Skip to main content

Posts

Showing posts from August, 2011

A stone

Pictured above is my most prized possession. It doesn't even qualify as a stone, just a hunk of concrete. It sits on my balcony surrounded by more attractive objects, but none so relevant.

Shortly after arriving in Amsterdam in 1998 I began working in a busy ad agency in the city center. After a gruelling day at the Mac I would often stop at a coffeeshop homeward bound. It's still there on the Oude Hoogstraat, 'Pick up the Pieces' it's called. Sometimes I would smoke a joint, others not, but would always meet friendly colourful international types and chat with the staff who became good friends over the years.

Holding the door open to release the weary workers from plumes of marijuana was a large piece of concrete. After many months I inquired about it's peculiarity, it some how beckoned significance. I was told that indeed it was a very special piece of cement. The owner of the café was Kishore, an Indian Surinamer who also owned a hotel in Schneverdingen tha…

Brown Café

A café bedecked in all things dark brown umber. Sounds depressing? Sometimes it can be. It is a uniquely Dutch phenomenon. The colour of brown is adopted in the Netherlands as old Protestants once adorned themselves in black. Practical, reverent and clerical. By comparison the warmth of the reddish tone is almost indulgent.

I think back to childhood days in my fathers pub, where dark hues suited well the sticky mess of spilled Guinness and billowed nicotine. In Holland the Brown Café is an art form, each premises carefully replicating a non-existing time and place somewhere in the past. Today's commercial interior designer can choose any type of fitting and carpentry from weighty catalogues to meet the wishes of his 'food and drink' retail client. The Dutch are in no need of such catalogues. Once their houses looked the same, but today people are more likely to put Ikea in there living rooms with the wooden patina being left behind at the café on the corner.

Over the last…

"No dogs....".

I am an Irishman who has lived his entire adult life abroad. I'm a European, with youthful times spent in London and Amsterdam. Strangely, I have never traveled outside the Eurozone, not intentionally, but as I love to backpack at short notice in the mountains, I usually end up in places like the Alps or the Pyrenees.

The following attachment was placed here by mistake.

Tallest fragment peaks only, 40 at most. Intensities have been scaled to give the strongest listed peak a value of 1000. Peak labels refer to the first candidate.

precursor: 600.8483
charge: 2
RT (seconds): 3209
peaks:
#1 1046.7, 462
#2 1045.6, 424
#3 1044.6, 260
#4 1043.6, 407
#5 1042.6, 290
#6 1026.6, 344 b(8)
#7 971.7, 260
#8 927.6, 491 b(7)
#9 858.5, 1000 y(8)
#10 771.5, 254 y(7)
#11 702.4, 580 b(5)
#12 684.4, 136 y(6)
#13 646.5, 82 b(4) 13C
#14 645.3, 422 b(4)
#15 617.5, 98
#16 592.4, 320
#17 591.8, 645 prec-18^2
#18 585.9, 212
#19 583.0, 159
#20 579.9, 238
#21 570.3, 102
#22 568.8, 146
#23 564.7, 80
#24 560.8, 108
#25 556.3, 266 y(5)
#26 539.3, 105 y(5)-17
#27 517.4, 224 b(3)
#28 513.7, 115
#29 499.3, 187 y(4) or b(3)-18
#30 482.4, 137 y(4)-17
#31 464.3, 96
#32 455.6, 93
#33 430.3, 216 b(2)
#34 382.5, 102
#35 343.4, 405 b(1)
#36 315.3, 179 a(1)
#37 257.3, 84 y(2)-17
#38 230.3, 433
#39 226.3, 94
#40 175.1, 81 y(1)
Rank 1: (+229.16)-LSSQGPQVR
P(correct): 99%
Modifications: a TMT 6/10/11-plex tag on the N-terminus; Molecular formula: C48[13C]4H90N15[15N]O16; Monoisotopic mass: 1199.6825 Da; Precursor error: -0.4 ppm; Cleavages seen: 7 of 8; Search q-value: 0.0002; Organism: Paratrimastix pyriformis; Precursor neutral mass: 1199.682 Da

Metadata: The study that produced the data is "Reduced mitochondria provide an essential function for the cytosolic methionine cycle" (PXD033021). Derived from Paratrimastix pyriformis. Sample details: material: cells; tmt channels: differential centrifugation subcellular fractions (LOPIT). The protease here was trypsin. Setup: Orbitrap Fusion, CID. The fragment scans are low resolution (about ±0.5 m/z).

I hope to journey to America and India some day, but I'm still intrigued by how varied and complex Europe can be. How it's many wonderful cultures continue to inspire and inform. These experiences make one feel obliged to vent opinion as an Irish European. Succinctly put, I'm sickened by the steady increase in nationalistic far-right anti-immigrant 'drivel' by some of my fellow Europeans, particularly as an Irishman who's countrymen suffered the same prejudices in previous centuries. "No dogs, No Blacks, No Jews, No Irish"!

I'm not writing about politics here, there is no far-right political debate happening in Europe, there are…

What to do on Sunday's

Fr. Leo Nedersticht, now that's a good Dutch name. Whilst busy with preparations for my marriage some ten years ago, I hastily called around looking for a Catholic priest to give a blessing at my civil ceremony. This was met with distain by my first contact, promptly being told by the cleric, "we don't do that sort of thing". An alternative phone number was privided and I was informed, "you need to call Fr. Leo".

"That's the man for me", I thought. A priest with a reputation, I liked him even before we'd met in person. And, he lived up to his reputation. It was a fantastic ceremony with blessings given by both himself and a Buddhist friend, with an equally charismatic civil servant putting on a crowd cheering performance as if not to be outdone by the traditionalists.

We lost contact over the years, as happens, but returned home from vacation to hear his warm voice on the answer machine. He came for lunch a couple of weeks ago, we enjoyed…